• CooperVision also has a partnership with Plastic Bank to collect, process, and reuse ocean-bound plastic. The partnership has prevented the equivalent of 100 million water bottles from entering the oceans. Additionally, its Biofinity, Clariti, and MiSight 1 day contact lenses are net plastic neutral, and over 95% of the company’s production materials are recycled. 
  • Used, Unwanted Eyewear — Many communities have charitable organizations that go on missions and donate eyewear to those in need. Check around to see what is available in your area. Lions Club International has chapters nationwide that can provide collection boxes for your office and arrange collection box pickups, or you can send your donated glasses into one of their Eyeglass Recycling Centers.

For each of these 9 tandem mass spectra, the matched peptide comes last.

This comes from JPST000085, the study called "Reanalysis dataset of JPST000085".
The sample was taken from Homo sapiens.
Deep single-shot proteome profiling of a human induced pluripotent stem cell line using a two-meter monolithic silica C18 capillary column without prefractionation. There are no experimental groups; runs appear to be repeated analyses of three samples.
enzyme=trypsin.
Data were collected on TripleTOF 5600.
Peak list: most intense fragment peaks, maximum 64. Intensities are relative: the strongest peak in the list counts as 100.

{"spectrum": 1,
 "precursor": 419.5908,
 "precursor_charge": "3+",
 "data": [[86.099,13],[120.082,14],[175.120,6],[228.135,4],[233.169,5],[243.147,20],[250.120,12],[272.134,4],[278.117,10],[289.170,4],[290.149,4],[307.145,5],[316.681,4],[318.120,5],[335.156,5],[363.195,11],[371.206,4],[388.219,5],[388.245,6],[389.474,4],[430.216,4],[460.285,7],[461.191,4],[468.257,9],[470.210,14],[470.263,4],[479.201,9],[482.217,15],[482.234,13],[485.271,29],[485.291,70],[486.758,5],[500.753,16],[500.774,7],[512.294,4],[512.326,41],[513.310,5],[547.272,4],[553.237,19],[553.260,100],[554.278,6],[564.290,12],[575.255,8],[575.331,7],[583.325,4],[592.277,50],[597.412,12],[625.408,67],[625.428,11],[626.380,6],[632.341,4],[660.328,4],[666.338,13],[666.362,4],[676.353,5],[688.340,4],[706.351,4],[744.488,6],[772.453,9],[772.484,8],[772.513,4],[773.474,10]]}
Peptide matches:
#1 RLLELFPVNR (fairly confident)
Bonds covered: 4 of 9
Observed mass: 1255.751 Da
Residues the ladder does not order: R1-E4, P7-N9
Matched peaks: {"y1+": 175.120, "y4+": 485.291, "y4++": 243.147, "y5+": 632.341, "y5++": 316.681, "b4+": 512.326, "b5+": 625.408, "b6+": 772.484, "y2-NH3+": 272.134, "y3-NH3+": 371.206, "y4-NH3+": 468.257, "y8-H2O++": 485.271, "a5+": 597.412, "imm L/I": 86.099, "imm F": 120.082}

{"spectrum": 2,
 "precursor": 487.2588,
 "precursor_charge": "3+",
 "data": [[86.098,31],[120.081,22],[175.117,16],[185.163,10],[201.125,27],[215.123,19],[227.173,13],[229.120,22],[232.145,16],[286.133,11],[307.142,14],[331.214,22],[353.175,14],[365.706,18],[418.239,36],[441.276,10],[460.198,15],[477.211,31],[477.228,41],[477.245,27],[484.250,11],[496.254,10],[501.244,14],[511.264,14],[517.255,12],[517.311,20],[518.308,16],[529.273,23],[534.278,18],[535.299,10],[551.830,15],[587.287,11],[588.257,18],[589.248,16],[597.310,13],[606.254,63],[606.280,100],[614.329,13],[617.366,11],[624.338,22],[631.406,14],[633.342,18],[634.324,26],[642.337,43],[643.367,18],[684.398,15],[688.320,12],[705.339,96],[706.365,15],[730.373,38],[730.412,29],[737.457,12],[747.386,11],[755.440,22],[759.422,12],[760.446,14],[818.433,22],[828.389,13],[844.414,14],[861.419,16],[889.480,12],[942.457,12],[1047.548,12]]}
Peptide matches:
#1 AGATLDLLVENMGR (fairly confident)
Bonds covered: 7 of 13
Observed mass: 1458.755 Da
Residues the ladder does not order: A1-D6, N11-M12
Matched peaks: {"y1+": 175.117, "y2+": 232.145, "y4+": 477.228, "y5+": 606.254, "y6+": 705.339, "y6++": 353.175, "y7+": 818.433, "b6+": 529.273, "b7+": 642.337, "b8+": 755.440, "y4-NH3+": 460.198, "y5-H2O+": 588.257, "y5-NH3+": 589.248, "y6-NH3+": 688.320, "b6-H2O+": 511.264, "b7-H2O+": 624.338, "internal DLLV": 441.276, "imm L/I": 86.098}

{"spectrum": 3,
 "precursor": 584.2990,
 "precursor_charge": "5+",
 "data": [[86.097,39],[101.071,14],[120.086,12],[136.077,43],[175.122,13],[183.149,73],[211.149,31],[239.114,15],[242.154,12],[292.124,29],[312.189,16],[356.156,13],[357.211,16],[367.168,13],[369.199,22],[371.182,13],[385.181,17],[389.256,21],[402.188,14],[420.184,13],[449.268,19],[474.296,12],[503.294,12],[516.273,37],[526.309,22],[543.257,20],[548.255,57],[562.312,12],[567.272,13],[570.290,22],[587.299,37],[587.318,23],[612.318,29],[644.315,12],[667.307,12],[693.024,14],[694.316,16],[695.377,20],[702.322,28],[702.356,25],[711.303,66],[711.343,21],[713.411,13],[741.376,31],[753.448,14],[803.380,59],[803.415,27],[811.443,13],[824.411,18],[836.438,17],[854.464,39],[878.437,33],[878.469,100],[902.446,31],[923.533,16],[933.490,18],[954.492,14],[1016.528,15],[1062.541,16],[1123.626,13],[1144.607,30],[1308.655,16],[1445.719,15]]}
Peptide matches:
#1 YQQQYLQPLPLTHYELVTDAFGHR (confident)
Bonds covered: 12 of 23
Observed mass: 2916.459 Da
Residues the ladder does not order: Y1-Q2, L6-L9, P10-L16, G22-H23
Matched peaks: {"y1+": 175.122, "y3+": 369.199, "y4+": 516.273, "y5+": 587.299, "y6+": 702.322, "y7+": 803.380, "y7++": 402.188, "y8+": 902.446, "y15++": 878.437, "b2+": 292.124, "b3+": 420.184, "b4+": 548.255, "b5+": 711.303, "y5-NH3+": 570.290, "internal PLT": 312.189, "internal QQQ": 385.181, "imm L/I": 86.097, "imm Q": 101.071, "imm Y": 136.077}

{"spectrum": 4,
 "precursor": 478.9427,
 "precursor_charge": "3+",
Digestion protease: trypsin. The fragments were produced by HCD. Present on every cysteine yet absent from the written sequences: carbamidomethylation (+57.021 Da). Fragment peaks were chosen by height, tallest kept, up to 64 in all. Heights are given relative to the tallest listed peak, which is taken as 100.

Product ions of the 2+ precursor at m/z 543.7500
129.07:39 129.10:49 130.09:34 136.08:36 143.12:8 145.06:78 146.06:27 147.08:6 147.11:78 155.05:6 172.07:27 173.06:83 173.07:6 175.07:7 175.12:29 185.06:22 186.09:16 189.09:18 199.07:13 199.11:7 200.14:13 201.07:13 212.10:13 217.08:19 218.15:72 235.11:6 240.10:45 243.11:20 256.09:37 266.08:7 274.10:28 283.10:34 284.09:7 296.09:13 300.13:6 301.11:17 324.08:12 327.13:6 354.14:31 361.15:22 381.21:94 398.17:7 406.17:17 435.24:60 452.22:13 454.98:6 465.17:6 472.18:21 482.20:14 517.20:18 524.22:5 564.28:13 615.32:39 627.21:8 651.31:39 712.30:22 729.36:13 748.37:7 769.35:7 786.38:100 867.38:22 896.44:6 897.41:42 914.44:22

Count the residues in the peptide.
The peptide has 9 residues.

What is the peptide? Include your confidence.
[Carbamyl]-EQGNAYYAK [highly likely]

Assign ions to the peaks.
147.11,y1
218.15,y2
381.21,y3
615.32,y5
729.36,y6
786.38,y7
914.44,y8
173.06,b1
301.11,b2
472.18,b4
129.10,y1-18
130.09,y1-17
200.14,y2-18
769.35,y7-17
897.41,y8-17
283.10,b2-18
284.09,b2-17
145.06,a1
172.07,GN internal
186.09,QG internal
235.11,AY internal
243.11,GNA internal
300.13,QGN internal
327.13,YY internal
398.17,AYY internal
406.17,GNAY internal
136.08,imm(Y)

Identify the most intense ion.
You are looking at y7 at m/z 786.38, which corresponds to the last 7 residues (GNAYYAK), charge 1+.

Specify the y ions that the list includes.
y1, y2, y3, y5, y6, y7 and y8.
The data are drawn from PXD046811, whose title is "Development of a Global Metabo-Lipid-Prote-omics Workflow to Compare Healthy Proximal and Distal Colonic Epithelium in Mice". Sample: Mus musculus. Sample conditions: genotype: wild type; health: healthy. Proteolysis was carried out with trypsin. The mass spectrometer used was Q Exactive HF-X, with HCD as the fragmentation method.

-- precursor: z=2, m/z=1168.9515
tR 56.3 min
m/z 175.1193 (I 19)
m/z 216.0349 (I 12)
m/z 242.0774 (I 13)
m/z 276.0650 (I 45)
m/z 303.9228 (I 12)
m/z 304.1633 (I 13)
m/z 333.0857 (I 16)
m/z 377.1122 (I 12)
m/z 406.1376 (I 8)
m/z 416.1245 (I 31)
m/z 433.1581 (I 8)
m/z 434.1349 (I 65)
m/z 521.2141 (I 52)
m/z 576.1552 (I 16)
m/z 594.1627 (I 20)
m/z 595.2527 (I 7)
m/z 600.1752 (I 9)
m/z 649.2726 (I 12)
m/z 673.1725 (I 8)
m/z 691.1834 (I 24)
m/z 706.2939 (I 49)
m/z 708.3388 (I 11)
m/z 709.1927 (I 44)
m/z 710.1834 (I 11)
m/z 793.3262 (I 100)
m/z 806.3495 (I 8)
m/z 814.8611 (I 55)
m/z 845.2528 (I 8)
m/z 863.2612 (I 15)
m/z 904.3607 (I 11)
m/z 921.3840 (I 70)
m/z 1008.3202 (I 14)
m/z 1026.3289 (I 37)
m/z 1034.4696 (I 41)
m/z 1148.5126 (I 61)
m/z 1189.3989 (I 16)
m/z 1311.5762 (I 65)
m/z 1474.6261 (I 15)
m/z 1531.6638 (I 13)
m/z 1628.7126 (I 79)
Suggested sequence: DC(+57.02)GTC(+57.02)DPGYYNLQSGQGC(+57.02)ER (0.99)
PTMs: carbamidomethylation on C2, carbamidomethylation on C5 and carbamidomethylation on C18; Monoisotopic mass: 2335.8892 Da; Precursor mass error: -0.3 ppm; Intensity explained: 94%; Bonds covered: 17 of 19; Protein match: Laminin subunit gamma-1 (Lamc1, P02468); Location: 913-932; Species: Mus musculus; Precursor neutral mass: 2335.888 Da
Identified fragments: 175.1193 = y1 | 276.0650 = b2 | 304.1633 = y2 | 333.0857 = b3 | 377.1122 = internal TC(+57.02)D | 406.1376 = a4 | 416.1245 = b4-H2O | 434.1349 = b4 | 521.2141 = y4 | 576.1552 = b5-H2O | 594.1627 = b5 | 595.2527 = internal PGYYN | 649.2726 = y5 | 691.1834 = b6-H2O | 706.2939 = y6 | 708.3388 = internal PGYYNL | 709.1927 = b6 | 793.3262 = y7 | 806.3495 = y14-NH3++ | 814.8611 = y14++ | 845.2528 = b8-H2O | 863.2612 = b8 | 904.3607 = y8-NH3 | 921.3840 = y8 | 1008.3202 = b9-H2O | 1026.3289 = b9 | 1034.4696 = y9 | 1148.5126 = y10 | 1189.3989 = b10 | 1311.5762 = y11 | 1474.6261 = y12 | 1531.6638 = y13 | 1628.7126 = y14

• Packaging — Consider how you receive your shipments of frames, lenses, contacts, and clinical supplies. Do they use excessive plastic bubble packing, foam peanuts, recycled paper, or something else? How is the packaging for the product? Does each frame come in a recycled plastic resealable bag? What about the case? Now that it’s top-of-mind, give due diligence to inspecting product packaging and evaluate if giving more business to companies that are environmentally conscious is important to you. Rather than simply discarding plastic packaging, you can gather it for NexTrex to convert into eco-friendly outdoor products.

Sell Sustainably Sourced Eyewear
My patient-pleasing, and personal favorite, go-to has been the Dragon collection, which offers several sustainable options, including a plant-based resin collection made from sustainably grown castor beans. Look around for different options on the market — frames are made from all kinds of sustainably sourced material, some include wood, cotton-based acetate, plant-based resin, bio-acetate, and recycled materials.